Semi-professional sports are sports in which athletes are not participating on a full-time basis, but still receive some payment. Semi-professionals are not amateur because they receive regular payment from their team, but generally at a considerably lower rate than a full-time professional athlete. As a result, semi-professional players frequently have (or seek) full-time employment elsewhere. A semi-pro player or team could also be one that represents a place of employment that only the employees are allowed to play on. In this case, it is considered semi-pro because their employer pays them, but for their regular job, not for playing on the company's team.
The semi-professional status is not universal throughout the world and depends on each country's labour code (labour law) and each sports organization's specific regulations.
The San Francisco Olympic Club fielded an American football team in 1890. That year, the Olympic Club was accused by a rival club of enticing athletes to jump to its ranks with offers of jobs. An investigation by the Amateur Athletic Union ruled that the Olympics' practice was not actually professionalism but only a "semi" form of it, inventing the term "semi-pro". Although the Amateur Athletic Union did not like the idea very much, it decided that clubs could indeed offer employment without losing their amateur status or compromising the athlete.
In North America, semi-professional athletes and teams were far more common in the early and mid-20th century than they are today. Large blue-collar employers such as factories and shipyards often fielded baseball and basketball teams, with players receiving full-time salaries comparable to other employees. In theory, such players split their work week between athletic training and the normal duties of the company's employees, though highly competitive teams often evolved into "sponsored" squads which trained for sports full-time and only nominally worked in the factory. The National Industrial Basketball League evolved out of these company-branded basketball teams. By the 1940s, baseball split off into separate truly amateur softball teams, sometimes sponsored by employers, and an expanded system of fully professionalized minor leagues whose lower ranks included many former industrial players.
There are many benefits, such as collegiate eligibility and the attendant scholarships, in maintaining amateur status (unlike the Amateur Athletic Union, the NCAA forbade any sort of compensation outside of scholarships, including job offers tied to their playing, until 2020). Eligibility for participation in the Olympics in some sports is still dependent upon maintaining a purely amateur status (although far less so than was previously the case), and such athletes may be supported by government money, business sponsorships, and other systems. At the same time, professional sports have become such a massive and remunerative business that even many low-level feeder teams can afford to have fully professional athletes.
In Canada, semi-professionalism is prevalent in junior ice hockey, in which the top level players (most of whom are teenagers still in, or just out of, high school) are paid at a semi-professional level. This is not the case in the United States, where college ice hockey dominates at that age group; the junior leagues in the United States generally operate as fully amateur teams to maintain the players' eligibility to play in college.
Lower-end minor leagues and more obscure sports often operate at a semi-professional level due to cost concerns. Because the cost of running a fully professional American football team is prohibitive, semi-pro football is common at the adult levels, particularly in the indoor variety, providing an outlet for players who have used up their NCAA eligibility and have no further use for maintaining amateur status; as a sport that normally plays only one game per week, American football is especially suited for semi-pro play. The National Lacrosse League, whose teams also typically play only one game per week, pays a salary that is enough to be considered fully professional, but players also are able to pursue outside employment to supplement their income. The lowest levels of organized baseball are also effectively semi-professional, as the short summer seasons and low salaries require players to hold jobs in the offseason to make ends meet.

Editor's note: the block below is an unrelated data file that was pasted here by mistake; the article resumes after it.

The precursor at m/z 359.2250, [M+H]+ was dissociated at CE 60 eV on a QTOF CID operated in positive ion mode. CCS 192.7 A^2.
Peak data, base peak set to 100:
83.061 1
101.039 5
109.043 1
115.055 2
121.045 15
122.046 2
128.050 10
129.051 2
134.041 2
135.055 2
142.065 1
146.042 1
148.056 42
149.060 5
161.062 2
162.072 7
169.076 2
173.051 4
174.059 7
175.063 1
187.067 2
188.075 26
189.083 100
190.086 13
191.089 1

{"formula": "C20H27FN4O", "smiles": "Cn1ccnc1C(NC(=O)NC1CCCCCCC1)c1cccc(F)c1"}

There are several hundred semi-professional football teams at non-League level. The bottom division of the English Football League (the fourth tier of the English football league system) has traditionally been the cut-off point between professional ("full-time") and semi-professional ("part-time") in English football. However, many teams in the top non-League competition, the National League, have become "full-time" professional clubs in an effort to achieve League status. Many former League clubs also remain as fully professional teams following relegation to the lower leagues at least for as long as they retain a large enough average attendance to generate the income needed to pay the players.
Women's football in England is semi-professional at the top levels, as finances depend on promotion and relegation both of parent male teams and of the female teams themselves. Full professionalism for women is still in the planning stages; top female players often depend on other sources of income (such as coaching and physical training), and many attend university or college while playing.
In Scottish football, semi-professional teams compete at all levels below the Scottish Premiership, with most teams below the second-level Scottish Championship being semi-professional.
Historically, English rugby league and rugby union have had one full-time professional division, with semi-professional divisions at the next level down. The second tier of union, the RFU Championship, became fully professional beginning with the 2009–10 season.